When it first made its debut, it was a bit of a novelty. Belgian beers were virtually unknown in the U.S. back then. For Tod, that was very appealing, but his interest in Belgian beers went beyond their obscurity. The seemingly endless flavor possibilities the Belgians were able to coax out of their ingredients had caught his imagination. It took Tod about a year to build his brewery – done on a shoestring budget with equipment repurposed from a dairy operation. And after having gone to all that trouble, he wasn’t going to make the same beers that most American brewers were already churning out. “Allagash Brewery,” Tod said, “would strictly brew in the Belgian tradition. That’s our philosophy and we’ve stuck to it.”
Some people call the Coolship Series sour beers, but Tod points out that they should be appreciated for their balance and not just because they are sour. Coolship Red is a perfect example. It’s aged with fresh, ripe raspberries, which give the beer its balance of sweet and tart notes. And the color is a pretty shade of magenta, so it’s as beautiful to behold in a glass as it is delicious to drink.
Setting the record straight one more time, Tod adds, “My buddies and I spend time with brewmasters from places like Orval and Cantillon. I go back to Cantillon almost every year. It’s run by Jean Van Roy, who is an amazing brewer. Every time I go there, I pick up some nuggets of inspiration that push me to try different things. I get energized to keep pushing myself as a brewer. I know the other guys on the trip, [Tomme Arthur of The Lost Abbey and Vinnie Cilurzo of Russian River], feel the same. Almost every American brewer owes something to the Belgians, but we don’t imitate what they do. You could say that we choose to flatter them sincerely with our inspiration, not imitation!”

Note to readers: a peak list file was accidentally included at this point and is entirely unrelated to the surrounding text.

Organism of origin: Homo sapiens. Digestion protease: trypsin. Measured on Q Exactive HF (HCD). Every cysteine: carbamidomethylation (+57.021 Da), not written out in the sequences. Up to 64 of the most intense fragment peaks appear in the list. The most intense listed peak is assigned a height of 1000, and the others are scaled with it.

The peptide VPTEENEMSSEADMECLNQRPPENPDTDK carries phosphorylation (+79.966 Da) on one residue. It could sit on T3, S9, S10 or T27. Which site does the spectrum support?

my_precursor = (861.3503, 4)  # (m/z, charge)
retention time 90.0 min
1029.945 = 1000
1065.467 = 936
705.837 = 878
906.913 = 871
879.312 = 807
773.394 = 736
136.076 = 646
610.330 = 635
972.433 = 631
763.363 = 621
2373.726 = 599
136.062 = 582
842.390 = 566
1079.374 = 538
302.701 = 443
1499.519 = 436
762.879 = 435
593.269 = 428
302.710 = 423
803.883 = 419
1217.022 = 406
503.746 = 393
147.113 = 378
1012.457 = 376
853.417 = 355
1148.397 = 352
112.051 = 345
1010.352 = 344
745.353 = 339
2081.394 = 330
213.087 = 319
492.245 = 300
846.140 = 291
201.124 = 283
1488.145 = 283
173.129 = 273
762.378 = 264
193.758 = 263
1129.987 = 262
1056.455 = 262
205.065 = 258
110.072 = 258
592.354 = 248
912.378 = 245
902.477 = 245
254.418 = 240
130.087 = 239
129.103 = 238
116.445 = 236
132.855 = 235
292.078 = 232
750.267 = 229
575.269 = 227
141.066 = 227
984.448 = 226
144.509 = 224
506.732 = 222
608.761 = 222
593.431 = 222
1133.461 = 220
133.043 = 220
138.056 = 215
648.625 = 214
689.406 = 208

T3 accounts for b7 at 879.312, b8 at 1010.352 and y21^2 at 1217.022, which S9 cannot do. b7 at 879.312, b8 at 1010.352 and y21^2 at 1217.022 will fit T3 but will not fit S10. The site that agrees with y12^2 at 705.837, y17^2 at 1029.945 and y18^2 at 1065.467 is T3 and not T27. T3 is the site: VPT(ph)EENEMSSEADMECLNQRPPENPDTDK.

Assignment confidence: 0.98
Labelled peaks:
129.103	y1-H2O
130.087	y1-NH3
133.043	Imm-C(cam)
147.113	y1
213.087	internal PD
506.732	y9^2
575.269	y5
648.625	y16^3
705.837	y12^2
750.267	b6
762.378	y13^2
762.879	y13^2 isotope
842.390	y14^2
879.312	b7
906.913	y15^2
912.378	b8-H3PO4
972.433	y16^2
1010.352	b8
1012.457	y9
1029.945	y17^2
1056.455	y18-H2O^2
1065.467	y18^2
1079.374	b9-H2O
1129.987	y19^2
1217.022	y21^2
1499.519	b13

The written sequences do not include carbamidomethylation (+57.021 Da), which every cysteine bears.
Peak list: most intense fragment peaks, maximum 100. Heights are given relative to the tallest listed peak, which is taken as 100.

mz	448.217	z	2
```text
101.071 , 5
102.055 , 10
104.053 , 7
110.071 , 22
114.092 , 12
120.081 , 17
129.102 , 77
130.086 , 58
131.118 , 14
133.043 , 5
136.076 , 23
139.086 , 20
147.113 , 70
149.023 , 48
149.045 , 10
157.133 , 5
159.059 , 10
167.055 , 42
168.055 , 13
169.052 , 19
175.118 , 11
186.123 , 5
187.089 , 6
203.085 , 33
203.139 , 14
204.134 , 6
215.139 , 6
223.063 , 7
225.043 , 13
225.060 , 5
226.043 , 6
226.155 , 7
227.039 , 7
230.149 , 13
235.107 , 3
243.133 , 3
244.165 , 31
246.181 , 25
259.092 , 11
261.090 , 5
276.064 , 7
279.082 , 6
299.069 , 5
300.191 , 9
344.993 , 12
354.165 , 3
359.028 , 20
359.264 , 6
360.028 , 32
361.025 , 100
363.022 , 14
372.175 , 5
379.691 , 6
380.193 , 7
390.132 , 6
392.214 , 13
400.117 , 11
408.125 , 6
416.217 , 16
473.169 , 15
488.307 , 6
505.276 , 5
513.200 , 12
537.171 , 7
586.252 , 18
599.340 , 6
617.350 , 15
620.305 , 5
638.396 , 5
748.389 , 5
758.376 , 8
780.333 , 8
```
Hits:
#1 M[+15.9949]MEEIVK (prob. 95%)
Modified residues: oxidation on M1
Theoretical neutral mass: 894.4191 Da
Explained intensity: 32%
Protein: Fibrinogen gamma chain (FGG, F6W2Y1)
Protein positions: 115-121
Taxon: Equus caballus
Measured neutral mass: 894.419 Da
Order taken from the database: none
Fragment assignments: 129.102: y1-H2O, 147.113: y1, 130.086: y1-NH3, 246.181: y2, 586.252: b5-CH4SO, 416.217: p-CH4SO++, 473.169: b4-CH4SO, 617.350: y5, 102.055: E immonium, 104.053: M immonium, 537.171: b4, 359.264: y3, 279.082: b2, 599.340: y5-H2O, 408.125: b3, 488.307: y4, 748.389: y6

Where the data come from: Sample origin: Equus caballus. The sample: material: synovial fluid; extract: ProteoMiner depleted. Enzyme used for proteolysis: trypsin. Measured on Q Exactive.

Can’t get to the brewery? Try these Allagash brews in your neck of the woods:
Allagash Hoppy Table Beer
While Hoppy Table Beer was inspired by the Belgian tradition of low-ABV, easily drinkable beers, it still occupies a hop-forward spot all its own. Brewed with Allagash’s 2-row malt blend, Maris Otter malt and oats, the beer is then spiced with a subtle addition of coriander and fermented with the brewery’s house yeast for classic Belgian citrus aromas. Hoppy Table Beer is hopped with Chinook, Cascade, Comet and Azacca hops, then dry hopped with more Comet and Azacca.
Allagash Brett IPA
Aromas of citrus, pineapple and passion fruit meld into tropical flavors that pair nicely with the beer’s lightly hopped body. Maris Otter, Munich malts and raw wheat balance the floral barrage of Bravo, Cascade, Amarillo, Centennial, Citra and Galaxy hops. By finishing with a mix of pleasant bitterness and tropical fruit, Brett IPA ushers brewing history into the present.
Allagash Interlude 2017
Two yeast strains were used to create this unique Belgian-style ale. The first, a saison yeast, establishes the flavor foundations of a classic Belgian-style ale. The second, Allagash’s house strain of Brettanomyces yeast, contributes myriad flavors including pear, apricot, graham cracker and bread crust. A portion of Interlude is aged in red wine barrels, which imparts a distinctive vinous, plum character and a dry, almost tannic, finish.